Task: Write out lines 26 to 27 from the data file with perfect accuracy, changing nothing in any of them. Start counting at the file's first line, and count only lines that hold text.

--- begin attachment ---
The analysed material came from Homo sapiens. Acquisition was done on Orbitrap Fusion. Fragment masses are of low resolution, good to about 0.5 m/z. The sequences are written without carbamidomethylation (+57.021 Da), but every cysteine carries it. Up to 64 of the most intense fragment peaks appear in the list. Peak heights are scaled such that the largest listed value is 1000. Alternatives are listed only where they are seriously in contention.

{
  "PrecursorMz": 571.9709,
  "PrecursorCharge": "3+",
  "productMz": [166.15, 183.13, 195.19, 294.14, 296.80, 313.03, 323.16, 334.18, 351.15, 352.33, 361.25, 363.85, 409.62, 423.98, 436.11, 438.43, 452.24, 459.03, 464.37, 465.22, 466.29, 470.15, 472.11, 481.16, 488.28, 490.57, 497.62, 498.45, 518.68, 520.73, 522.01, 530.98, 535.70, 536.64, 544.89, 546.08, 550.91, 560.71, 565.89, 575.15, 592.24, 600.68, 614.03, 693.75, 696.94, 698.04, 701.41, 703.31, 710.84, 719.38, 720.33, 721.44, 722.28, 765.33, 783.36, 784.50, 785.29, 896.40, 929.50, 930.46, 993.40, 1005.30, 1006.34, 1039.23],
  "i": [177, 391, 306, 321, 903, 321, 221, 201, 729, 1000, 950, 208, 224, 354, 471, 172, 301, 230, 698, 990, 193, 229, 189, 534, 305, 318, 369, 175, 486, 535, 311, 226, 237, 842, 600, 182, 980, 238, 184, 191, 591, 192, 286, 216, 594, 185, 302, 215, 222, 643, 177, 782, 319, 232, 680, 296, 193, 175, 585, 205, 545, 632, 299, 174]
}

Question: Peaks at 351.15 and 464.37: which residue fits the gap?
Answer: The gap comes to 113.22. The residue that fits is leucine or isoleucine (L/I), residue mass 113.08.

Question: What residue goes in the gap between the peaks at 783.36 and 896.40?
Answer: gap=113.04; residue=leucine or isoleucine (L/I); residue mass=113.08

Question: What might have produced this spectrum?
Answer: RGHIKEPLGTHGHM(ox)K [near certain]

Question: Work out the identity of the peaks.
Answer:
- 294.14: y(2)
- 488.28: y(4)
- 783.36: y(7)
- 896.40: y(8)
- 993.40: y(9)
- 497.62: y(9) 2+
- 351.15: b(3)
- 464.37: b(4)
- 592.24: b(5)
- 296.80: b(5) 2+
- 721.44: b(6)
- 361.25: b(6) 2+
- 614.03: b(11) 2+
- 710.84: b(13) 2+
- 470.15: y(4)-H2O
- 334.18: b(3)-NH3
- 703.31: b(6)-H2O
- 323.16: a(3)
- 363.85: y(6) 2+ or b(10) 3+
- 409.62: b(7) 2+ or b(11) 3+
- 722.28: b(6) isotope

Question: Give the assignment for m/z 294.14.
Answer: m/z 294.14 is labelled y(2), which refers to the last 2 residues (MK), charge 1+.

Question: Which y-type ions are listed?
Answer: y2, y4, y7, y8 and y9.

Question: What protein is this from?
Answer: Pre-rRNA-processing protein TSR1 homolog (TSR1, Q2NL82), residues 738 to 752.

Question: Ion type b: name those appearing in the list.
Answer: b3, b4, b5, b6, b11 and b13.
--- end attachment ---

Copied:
- 721.44: b(6)
- 361.25: b(6) 2+